Part 2: U.S. Long Term Successes…and blemishes

Part 2: U.S. Long Term Successes…and blemishes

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In my first column on Long Term Successes, I shared examples from my Canadian portfolio. The Canadian market is just three percent of the world market and isn’t very well diversified, with financial and resource companies dominating. This makes international diversification a key success component.

My longest standing stock account is an RRSP. Thus I am pulling these illustrative examples from it. Many years ago RRSPs had foreign content restrictions, forcing investors into Canadian companies. It was originally 10%, increased to 20%, and was eliminated in 2005 allowing greater flexibility. The lifting of these restrictions coincided with a decade of currency parity creating a great opportunity for US investing, which came to represent about two-thirds of my portfolio.

The US is the largest and most diversified economy in the world, with its stock market representing 40% of world markets. It doesn’t tax dividends in retirement accounts, making it the market of choice for RRSP international diversification.

My longest US holding is Microsoft. I originally purchased Mr. Softie for $26.17 in 2002, less than half its peak price in 2000, at the height of the tech and bubble. In 2006 I added at $22.14. It started to pay a regular dividend in 2003 and paid a large special dividend of $3.00 in 2004. I have collected over $16.00 in dividends on the original shares. It has been a lesson in patience. Microsoft didn’t move for a decade, but since 2013 has been on a tear with shares now valued at $136.23, over five times my purchase price. It was becoming such a large part of my RRSP I regrettably sold a small portion about a year ago, yet it still represents seven percent.

My second longest US holding is JP Morgan Chase, currently the largest US bank. It wasn’t the largest when I purchased it at $20.46 in 2003. I added to my position in 2011, just as the financial crisis was clearing, for $37.80. Today at $113.99, it’s over five times my initial cost. I have collected about $23.00 of dividends on the original shares. Five times the original price sounds great, but is only about 10 percent annually. Adding the dividend, JPM has been returning about 13 percent annually, illustrating how modest returns compound over time.

JPMs dividend has not been a steady climb. In 2003 it was $1.36 per share annually, about 6.6%. It held steady for a few years, climbed to $1.52 in 2008. US banks took a massive hit during the financial crises with many drastically cutting their dividends. JPM cut theirs to 20 cents but has since raised them to the current level of $3.20 annually. The price of JPM went as low as $15.02 in 2009.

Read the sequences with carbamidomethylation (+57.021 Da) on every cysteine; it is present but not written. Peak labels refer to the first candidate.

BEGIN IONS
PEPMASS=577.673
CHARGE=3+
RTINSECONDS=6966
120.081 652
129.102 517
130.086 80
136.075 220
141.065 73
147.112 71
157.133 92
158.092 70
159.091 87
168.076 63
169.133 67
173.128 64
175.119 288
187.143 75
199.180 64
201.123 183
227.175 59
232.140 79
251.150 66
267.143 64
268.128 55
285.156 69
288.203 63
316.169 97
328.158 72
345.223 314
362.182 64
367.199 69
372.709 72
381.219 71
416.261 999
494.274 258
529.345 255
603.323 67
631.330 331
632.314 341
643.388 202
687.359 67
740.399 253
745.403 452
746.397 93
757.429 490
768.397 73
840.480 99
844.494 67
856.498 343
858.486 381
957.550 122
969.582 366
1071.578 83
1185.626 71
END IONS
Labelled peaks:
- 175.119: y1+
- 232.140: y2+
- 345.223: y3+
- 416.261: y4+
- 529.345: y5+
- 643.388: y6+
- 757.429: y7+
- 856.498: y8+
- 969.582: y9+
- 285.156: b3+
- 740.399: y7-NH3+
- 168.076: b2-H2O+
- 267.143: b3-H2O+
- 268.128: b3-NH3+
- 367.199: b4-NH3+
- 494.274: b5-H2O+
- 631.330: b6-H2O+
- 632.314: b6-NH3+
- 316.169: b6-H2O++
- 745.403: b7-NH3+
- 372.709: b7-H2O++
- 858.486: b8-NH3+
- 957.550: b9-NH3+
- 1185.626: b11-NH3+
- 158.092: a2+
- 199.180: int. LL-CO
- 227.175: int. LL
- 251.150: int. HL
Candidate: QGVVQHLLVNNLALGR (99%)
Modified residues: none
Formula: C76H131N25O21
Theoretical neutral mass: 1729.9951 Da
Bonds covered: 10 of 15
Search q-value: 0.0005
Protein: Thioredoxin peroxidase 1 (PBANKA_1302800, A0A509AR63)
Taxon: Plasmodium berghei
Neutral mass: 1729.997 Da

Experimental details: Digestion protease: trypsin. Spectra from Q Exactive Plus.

Do I always buy giant companies? My next example, Medical Property Trust, was a very small US Real Estate Investment Trust (REIT) that owns medical facilities. REITs pay out the bulk of their cash flow in dividends which is OK in an RRSP, without withholding taxes. I purchased at $12.28 in 2007, at $11.83 in 2008 and at $12.16 in 2013. It was paying dividends of $1.08 annually for a 9.1% yield. The dividend was cut to 80 cents in 2008 and has slowly grown back to $1.00, representing 5.6% yield at its current $17.92 price. Its share price declined to below $3.00 when “everybody” was panicking during the financial crises. As of today, I am up about 50% on the share price in a decade, all the while collecting 6-9% dividend on my original price. I’m OK with that!

What about the blemishes? My most notable is General Electric. I purchased GE in 2006 at $33.30 and in 2008 at $30.92. GE was a star in the 80s and 90s, but since hitting $57.00 in 2000 it has been a train wreck, currently valued at $9.98. Dividends made up some of the losses. How does one of the largest and most successful companies on the planet plummet to such depths? Size doesn’t prevent bad management, as periodically good companies go bad.

It is important to put poor outcomes in perspective, staying focused on overall portfolio performance. A good investment can return 10x in a decade or two, whereas a poor choice can only ever cost you 1x. The portfolio has compounded at an 11 percent annual rate despite the odd blemish like GE.

During a 35+ year career in agriculture, Herman VanGenderen became an active investor in stocks and real estate. He writes a monthly newsletter and his book “Stocks for Fun and Profit: Adventures of an Amateur Investor” is available at internet book sites. Visit his website at, or email him at